15,000 expatriates apply for amnesty in Bahrain

The nine-month amnesty for illegal workers started last month and will end on December 31

Image used for illustrative purpose. Bahrain. Modern buildings in Manama skyline.

Image used for illustrative purpose. Bahrain. Modern buildings in Manama skyline.


MORE than 15,000 undocumented workers have so far applied for an amnesty under which they can either leave Bahrain or regularise their stay.

The nine-month amnesty for illegal workers started last month and will end on December 31, and aims to cover an estimated 55,000 expatriate workers of different nationalities.

The Labour Market Regulatory Authority (LMRA) launched the initiative as part of Covid-19 measures.

“We have received a good response so far, with over 15,000 expatriates coming forward to avail the amnesty,” said LMRA chief executive Ausamah Al Absi.

“These are skilled and semi-skilled workers of different nationalities.”

The official said many expatriates faced job losses due to the coronavirus situation which has affected the workforce globally.

“We know, obviously, there are job losses that would result in many individuals either wanting to rectify their situation or return home.

“In the present situation, a lot more people want to get out rather than come into the country.”

He said the LMRA received several complaints last month from citizens related to job losses which were being addressed.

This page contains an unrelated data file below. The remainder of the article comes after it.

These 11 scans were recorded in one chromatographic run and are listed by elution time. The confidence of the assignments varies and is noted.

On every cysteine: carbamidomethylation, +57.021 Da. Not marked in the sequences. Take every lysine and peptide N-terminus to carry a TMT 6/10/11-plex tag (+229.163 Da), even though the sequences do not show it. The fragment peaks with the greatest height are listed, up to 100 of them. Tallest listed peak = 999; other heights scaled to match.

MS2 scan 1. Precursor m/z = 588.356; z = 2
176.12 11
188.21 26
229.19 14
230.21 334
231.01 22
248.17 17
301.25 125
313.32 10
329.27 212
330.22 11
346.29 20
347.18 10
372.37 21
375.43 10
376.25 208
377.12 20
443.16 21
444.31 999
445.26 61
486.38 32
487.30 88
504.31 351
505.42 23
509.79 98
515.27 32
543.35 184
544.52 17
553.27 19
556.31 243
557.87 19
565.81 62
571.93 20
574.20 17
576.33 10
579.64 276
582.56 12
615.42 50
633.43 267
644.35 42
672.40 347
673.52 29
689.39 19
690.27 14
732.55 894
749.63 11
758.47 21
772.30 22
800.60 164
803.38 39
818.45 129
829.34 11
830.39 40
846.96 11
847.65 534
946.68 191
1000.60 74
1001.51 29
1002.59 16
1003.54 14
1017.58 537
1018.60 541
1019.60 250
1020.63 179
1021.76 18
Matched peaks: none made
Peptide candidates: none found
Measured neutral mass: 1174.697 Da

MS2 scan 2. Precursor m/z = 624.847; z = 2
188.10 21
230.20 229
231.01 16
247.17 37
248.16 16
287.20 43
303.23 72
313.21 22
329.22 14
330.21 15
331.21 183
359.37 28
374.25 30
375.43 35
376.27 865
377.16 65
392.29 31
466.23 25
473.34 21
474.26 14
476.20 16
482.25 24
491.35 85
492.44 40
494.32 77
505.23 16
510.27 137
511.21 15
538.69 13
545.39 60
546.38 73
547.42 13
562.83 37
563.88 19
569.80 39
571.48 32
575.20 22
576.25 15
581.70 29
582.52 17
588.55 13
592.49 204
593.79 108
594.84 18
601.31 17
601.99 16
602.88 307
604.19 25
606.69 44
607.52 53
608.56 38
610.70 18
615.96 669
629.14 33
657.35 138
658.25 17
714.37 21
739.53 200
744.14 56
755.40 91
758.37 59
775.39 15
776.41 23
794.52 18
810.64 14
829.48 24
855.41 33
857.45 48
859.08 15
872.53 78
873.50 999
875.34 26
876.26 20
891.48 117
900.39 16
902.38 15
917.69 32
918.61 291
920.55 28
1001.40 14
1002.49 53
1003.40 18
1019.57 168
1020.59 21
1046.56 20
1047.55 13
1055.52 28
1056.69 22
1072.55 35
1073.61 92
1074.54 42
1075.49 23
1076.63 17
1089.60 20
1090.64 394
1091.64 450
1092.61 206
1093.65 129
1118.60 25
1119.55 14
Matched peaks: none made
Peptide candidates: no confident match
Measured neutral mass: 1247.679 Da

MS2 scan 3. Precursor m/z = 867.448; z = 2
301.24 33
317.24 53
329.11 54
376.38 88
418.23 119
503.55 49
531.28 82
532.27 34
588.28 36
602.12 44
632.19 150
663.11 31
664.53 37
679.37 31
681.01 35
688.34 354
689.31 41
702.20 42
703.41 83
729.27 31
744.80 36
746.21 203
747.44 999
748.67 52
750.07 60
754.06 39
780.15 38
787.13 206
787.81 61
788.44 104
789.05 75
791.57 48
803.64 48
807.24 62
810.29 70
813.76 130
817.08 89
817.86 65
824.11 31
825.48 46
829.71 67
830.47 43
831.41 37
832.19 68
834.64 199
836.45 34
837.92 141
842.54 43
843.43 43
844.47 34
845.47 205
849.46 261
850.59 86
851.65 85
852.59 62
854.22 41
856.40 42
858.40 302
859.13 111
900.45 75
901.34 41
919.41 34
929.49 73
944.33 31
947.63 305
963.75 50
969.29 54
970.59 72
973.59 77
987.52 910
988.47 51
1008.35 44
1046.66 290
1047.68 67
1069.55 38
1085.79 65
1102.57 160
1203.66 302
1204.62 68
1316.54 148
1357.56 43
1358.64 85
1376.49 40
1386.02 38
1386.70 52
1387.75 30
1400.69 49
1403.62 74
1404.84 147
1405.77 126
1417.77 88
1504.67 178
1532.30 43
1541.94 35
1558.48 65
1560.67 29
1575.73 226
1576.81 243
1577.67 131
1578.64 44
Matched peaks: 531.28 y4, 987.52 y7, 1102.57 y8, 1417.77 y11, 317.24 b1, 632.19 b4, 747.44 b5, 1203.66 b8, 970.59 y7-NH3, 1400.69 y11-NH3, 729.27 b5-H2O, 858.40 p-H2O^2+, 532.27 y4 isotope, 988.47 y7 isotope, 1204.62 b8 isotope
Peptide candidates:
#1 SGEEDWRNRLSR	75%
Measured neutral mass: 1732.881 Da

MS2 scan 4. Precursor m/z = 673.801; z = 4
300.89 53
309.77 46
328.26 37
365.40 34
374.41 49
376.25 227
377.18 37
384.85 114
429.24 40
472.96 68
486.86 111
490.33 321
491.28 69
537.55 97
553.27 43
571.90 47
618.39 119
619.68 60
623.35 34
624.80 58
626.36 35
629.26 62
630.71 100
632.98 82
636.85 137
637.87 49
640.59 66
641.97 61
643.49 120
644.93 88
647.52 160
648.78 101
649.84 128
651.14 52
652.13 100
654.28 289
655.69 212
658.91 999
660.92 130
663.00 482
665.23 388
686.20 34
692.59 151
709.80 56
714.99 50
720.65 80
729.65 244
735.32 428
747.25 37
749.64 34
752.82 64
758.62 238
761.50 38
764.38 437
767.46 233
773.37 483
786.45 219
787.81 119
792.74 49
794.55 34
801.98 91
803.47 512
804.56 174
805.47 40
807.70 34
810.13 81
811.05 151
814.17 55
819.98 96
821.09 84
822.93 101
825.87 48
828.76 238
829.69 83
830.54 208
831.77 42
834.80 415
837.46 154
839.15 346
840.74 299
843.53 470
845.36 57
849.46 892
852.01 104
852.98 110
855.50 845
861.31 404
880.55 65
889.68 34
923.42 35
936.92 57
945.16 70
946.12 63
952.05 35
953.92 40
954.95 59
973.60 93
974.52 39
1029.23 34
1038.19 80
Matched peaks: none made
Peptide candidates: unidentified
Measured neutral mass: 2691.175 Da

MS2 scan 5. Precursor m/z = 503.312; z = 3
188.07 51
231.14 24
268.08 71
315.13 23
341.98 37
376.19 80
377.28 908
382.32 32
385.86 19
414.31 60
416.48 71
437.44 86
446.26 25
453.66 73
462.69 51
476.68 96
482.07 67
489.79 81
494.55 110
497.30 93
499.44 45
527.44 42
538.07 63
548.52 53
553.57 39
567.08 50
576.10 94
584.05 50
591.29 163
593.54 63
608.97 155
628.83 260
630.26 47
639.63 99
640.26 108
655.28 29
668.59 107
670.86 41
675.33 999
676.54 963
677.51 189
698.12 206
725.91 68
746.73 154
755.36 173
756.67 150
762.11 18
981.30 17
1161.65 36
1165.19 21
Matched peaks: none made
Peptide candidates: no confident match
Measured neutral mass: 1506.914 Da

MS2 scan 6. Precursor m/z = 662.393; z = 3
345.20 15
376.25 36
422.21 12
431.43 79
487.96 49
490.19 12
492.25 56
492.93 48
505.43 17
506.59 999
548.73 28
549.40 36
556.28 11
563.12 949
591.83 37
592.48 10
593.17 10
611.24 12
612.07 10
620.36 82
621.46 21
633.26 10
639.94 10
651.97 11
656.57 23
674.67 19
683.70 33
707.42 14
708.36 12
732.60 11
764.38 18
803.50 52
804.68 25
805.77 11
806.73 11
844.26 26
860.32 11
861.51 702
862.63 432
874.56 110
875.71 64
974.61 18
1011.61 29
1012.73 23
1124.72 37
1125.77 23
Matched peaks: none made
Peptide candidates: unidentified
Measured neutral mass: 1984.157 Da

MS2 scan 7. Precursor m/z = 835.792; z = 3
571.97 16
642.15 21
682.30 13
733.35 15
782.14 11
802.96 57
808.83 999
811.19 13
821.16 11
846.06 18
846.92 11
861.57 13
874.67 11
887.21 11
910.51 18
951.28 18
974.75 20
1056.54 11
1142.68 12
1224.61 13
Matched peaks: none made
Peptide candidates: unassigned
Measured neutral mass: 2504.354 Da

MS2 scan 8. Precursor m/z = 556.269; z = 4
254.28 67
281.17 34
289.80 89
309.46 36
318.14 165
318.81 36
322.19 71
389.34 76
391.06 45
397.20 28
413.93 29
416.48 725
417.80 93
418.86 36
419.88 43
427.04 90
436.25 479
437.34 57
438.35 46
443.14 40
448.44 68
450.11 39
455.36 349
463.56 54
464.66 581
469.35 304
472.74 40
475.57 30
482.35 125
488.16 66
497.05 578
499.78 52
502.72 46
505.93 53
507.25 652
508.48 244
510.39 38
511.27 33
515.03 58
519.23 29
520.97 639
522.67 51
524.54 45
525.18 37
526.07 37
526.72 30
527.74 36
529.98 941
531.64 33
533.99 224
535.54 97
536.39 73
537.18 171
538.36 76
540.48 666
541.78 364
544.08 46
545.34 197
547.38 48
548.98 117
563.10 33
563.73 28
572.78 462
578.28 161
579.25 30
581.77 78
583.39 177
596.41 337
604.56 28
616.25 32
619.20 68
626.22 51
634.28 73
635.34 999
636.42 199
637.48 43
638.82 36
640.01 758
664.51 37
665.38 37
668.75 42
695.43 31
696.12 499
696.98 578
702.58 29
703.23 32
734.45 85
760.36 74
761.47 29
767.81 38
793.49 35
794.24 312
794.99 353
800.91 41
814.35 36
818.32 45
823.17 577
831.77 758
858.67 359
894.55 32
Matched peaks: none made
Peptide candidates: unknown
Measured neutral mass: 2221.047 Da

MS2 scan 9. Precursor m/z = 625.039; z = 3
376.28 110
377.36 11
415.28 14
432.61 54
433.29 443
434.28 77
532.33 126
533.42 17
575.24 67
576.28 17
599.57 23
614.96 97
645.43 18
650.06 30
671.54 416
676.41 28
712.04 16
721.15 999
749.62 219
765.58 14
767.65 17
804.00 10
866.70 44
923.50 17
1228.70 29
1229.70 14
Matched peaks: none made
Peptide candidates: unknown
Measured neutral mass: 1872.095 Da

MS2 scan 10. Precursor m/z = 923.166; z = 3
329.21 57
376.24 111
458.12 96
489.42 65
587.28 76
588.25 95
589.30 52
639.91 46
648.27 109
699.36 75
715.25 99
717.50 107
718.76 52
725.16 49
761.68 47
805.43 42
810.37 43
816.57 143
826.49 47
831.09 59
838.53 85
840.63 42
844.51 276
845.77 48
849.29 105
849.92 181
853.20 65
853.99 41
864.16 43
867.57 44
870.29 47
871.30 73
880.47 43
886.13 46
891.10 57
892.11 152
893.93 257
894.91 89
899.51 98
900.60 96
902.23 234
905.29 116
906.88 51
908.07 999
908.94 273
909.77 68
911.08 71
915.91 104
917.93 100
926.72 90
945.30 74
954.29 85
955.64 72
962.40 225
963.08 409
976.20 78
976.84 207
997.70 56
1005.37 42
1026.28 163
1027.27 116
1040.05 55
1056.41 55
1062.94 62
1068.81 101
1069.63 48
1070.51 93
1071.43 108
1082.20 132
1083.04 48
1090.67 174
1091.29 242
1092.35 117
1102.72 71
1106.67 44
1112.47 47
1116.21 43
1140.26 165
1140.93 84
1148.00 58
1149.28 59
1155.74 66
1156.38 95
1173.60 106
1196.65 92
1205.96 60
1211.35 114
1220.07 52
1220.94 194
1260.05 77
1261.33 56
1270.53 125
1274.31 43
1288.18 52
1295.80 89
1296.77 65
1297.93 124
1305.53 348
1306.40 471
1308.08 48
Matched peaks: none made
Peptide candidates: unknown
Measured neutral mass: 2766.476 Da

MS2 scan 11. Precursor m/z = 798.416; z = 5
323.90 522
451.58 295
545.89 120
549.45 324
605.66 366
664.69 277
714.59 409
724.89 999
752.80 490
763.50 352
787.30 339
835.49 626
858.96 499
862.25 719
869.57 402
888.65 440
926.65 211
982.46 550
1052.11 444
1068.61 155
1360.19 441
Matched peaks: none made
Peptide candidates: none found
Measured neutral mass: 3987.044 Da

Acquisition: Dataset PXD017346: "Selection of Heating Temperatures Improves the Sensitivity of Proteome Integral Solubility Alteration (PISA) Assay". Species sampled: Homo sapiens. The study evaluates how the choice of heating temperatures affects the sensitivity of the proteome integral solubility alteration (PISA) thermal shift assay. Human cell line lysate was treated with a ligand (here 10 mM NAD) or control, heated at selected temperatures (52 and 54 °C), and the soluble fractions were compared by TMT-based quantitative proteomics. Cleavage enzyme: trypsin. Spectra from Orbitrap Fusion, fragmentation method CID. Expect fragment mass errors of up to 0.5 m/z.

“We continue to accept applications from irregular workers and try to help them shift to the flexi work permit system which allows them to sponsor themselves, or leave the country (when flights resume), as part of the amnesty.”

Those applying and availing the amnesty are not required to pay fines and can leave Bahrain without any penalties.

“We are lifting the violations on our systems, to ensure the foreign worker can leave the country during the nine-month amnesty period.”

Those with pending court cases or travel bans against them and those who overstayed their visit visas are not eligible for the amnesty.

Mr Al Absi said the biggest challenge was to remove the fear from the expatriates.

Mr Al Absi

“Even if the inspectors catch the violators we cannot deport them due to flight restrictions, on the contrary we can help them legalise their stay.

“We want people to trust us during this time rather than be afraid.”

The last amnesty was in 2015 for six months during which 42,019 workers benefited, with 76 per cent (31,894) staying in the country after moving to new employers, while 24pc (10,125) returned to their countries.

A 2010 amnesty saw more than 6,000 illegal workers leaving the country, while thousands of undocumented migrant workers left during a five-month grace period in 2007.

Bangladesh Labour Counsellor Shaikh Islam told the GDN they were dealing with hundreds of daily walk-ins desperate to rectify their legal status.

“The majority of those who have so far applied for amnesty are Bangladeshis, based on our understanding,” he said.

The GDN reported last week that expats who lost their jobs, or are at the risk of losing their livelihoods could apply for the flexi work permit for less than BD200 and stay in the country for a year.

Those eligible for the permit include illegal expatriates with expired or terminated work permits, people who have not been paid salaries and have filed cases against their employers, and expatriates whose workplace has a cancelled Commercial Registration. Those with travel bans or facing court cases are not eligible.

Meanwhile, Mr Al Absi said more than 10,000 meals a day are being provided to low-income workers who are under home quarantine.

“We don’t want anyone to starve despite their legal status during this period,” he said.

The LMRA has already waived monthly fees on expats until next month as part of measures to support businesses during this period.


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